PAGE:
The prep part of this takes about 15-20 minutes if you’re a decent multitasker, and about a half hour if you’re not. Then, you throw it all into an oven for and hour and a half. Which gives you plenty of time to work on your Thanksgiving menu or Christmas shopping list while your kitchen fills with fantastic smells. More »

04. August 2014 · Comments Off on The Rustic Tart: Impressive but Easy · Categories: Cooking, Food · Tags: , , , , , ,

Rustic bacon, cheddar, and carmelized tartDepending on what you fill it with and who you talk to, the free-form tart is also known as a croustade or galette. It is, in essence, a round of simple pastry crust onto which a few layers of flavorful sweet or savory ingredients have been piled, and the edges folded up. A pie without a pan. They look and taste delicious, and can be really easy to do. The photo to the left is of a croustade made with caramelized onions, and pre-cooking the onions was the most difficult and time consuming part. They’re also a great intro to baking, because they don’t have to be picture-perfect. They’re supposed to be a little rough, a bit wonky… rustic’s right in the name. If you can roll out dough into a roughly circular shape and spread jam on bread, you can make one of these.

So, I give you Rustic Bacon, Cheddar, and Caramelized Onion Tart, or if you want to be fancy about it, Croustade aux fromage avec oignons et lardons. Put that on your dinner party e-vite or next potluck signup list!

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11. July 2014 · Comments Off on Easy Refrigerator Bread & Butter Pickles · Categories: Food · Tags: , ,

Bread and Butter Pickles in Black Bowl

Summer yields the bounties of the fresh vegetable harvest. Sometimes, this means finding things to do with a surplus of a given veg. With cucumbers, it’s easy – make refrigerator pickles! These are great for sandwiches, salads, dicing for relish, burgers, or even just snacking.

You need:

Cucumbers, washed

and for each pound of cucumbers,

1 cup cider or distilled white vinegar
1 cup water
½ cup sugar
1 tbsp kosher salt
½ tsp ground turmeric
½ tsp whole coriander
¼ tsp brown mustard seed, whole
¼ tsp yellow mustard seed, whole
1 bay leaf

Slice cucumbers on a mandolin or with a standard food processor slicing blade to 1/8″ thick. Place each pound of sliced cucumbers into a quart container/jar.

Bring the other ingredients to a boil in a saucepan, reduce heat and maintain a steady simmer for 5 minutes. Remove from heat and let stand for another 5 minutes. Remove bay leaf(s). Pour over cucumber slices, seal the containers, and shake to combine. Let cool for 20-30 minutes and then refrigerate for at least 4 hours, if not overnight.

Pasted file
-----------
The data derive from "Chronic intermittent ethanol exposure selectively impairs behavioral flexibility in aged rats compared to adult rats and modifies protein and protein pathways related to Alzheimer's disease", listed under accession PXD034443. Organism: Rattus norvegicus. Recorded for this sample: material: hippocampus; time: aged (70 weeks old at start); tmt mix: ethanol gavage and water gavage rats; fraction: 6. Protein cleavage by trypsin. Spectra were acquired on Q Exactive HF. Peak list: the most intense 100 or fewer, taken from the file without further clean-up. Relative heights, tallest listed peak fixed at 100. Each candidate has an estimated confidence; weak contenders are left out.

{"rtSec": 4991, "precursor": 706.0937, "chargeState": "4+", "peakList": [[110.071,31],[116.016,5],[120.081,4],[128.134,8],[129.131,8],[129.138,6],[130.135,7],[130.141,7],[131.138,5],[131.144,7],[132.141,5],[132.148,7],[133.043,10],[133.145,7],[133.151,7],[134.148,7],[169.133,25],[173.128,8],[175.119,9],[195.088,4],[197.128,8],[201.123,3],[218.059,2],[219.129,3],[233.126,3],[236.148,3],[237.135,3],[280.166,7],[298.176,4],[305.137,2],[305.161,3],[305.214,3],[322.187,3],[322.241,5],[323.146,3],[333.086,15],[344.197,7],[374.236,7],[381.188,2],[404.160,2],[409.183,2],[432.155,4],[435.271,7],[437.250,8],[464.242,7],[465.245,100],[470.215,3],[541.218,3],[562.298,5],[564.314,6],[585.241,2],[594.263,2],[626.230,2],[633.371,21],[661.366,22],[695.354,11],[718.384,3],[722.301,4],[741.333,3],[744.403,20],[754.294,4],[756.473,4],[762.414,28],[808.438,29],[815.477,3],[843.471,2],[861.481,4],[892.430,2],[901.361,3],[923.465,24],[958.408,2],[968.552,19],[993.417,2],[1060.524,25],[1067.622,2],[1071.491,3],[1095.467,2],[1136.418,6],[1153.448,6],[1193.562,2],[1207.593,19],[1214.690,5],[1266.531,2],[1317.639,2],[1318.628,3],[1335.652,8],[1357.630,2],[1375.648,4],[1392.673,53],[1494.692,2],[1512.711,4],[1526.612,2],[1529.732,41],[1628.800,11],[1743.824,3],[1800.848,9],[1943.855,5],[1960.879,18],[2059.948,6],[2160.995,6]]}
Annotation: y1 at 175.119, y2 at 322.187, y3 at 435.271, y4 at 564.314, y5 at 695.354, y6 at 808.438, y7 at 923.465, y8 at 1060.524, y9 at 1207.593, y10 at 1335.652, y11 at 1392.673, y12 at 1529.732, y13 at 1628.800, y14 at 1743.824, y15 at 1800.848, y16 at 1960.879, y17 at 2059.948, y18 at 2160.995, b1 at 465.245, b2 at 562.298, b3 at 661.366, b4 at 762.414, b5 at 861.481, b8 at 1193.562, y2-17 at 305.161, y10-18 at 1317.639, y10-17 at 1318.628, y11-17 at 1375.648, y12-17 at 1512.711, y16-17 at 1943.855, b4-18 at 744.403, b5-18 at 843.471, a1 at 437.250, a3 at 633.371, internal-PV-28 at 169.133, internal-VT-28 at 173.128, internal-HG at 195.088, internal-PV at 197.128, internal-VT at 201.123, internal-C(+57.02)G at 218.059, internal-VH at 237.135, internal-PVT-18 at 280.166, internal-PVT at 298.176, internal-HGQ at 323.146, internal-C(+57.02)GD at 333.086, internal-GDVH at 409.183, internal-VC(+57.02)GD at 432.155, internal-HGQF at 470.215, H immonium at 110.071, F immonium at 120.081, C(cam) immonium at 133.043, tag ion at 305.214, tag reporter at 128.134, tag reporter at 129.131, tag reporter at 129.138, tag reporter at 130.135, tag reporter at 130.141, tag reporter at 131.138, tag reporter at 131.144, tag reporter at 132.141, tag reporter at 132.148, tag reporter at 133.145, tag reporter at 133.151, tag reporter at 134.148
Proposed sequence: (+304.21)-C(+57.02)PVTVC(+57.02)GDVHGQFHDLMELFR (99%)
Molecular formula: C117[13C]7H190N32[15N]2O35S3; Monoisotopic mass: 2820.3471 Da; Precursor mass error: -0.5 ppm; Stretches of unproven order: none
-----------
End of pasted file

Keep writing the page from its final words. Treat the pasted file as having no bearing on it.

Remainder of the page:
If you like, red pepper flake or sliced fresh chilies can be added to the cucumbers to provide some heat to go along with the sweet/sour flavor of the standard recipe.

31. March 2014 · Comments Off on Where Once Again We Prove Pork Rules · Categories: Cooking, Food · Tags: , , , , , ,

Chinese country-style pork ribsOne of the challenges of getting groceries from the co-op is that the protein selection of the week is generally beyond our control. And sometimes we end up with cuts we’ve never cooked with before, or have only used rarely. Here, it was country-cut pork ribs. Which aren’t really ribs proper, but are from the area between the loin and the shoulder blade. The ones I got were individually cut, a long thick strip which I split into two pieces each. The total weight of the package was just short of two pounds.

I’d tried making these before, and you really can’t treat them like you would spare ribs or baby backs. Honestly, the way they were packaged I thought they were St. Louis cut spare ribs, so when I opened them up, I was a bit worried that I wouldn’t be able to make them work for my intended use. I’d decided to attempt Chinese-style pork spareribs, which are generally made with belly cuts. Lots of fat to render and keep things from getting leather-tough despite long cooking times. Which I wouldn’t necessarily have here.

What the hell. Onward! More »

29. March 2014 · Comments Off on A Tale of Hothouse Tomatoes and Hydroponic Herb · Categories: Cooking, Food · Tags: , , , ,

Salsa Fresca in Blue Glass BowlWe’re not talking that kind of herb. Sorry to disappoint anyone who arrived at this article via more interesting search terms. What we’re going to look at is a quick and easy way to liven up some of those less-than-prime wintertime ingredients. Specifically, using winter hothouse tomatoes and peppers along with hydroponically-grown green herbs to bid farewell to cold weather.